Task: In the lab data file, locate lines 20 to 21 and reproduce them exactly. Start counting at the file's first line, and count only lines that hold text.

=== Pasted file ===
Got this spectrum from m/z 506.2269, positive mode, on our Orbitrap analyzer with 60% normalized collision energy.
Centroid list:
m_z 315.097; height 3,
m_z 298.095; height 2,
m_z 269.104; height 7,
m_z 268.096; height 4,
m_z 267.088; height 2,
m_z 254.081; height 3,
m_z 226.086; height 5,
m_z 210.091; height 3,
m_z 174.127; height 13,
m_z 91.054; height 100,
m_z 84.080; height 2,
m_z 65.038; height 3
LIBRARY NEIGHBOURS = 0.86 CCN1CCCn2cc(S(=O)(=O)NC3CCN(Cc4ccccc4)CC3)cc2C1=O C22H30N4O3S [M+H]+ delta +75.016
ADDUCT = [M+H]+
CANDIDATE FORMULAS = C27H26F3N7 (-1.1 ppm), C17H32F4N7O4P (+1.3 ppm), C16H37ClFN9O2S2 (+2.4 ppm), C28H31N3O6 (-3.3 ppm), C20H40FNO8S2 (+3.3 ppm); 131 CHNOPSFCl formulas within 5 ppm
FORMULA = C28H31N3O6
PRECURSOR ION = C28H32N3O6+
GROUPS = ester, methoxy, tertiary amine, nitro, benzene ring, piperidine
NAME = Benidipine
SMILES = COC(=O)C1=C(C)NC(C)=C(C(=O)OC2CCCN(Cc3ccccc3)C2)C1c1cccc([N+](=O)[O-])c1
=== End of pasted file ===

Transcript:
GROUPS = ester, methoxy, tertiary amine, nitro, benzene ring, piperidine
NAME = Benidipine